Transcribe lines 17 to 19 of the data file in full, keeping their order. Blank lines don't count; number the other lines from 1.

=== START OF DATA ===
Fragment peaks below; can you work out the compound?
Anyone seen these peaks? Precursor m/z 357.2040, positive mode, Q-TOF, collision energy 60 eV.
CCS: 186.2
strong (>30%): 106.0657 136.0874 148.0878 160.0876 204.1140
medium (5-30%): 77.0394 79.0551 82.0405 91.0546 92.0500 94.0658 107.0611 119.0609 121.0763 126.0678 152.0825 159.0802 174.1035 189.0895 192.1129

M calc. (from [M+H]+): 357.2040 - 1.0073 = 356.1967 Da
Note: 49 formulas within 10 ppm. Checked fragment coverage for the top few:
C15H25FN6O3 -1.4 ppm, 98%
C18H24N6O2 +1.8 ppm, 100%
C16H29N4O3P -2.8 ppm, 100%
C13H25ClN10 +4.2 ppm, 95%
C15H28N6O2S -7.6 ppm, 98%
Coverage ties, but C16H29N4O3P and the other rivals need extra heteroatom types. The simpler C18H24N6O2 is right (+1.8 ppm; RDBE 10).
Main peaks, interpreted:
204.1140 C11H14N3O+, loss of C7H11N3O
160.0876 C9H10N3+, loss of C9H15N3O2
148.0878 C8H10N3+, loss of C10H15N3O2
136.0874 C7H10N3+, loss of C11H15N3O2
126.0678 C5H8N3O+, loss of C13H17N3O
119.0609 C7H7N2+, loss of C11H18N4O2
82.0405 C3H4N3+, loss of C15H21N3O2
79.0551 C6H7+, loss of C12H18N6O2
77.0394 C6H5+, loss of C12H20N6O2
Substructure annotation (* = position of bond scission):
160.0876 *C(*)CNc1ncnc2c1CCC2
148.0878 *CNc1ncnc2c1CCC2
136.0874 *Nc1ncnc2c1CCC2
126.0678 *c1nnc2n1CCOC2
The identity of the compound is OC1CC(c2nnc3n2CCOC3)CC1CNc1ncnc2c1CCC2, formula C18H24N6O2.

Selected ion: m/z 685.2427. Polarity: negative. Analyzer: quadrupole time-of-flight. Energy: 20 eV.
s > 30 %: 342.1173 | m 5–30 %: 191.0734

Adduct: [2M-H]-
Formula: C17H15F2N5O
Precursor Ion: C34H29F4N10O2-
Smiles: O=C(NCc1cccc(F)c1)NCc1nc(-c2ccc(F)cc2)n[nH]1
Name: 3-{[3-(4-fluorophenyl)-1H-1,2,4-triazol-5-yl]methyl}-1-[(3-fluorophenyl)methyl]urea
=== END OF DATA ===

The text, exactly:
148.0878 C8H10N3+, loss of C10H15N3O2
136.0874 C7H10N3+, loss of C11H15N3O2
126.0678 C5H8N3O+, loss of C13H17N3O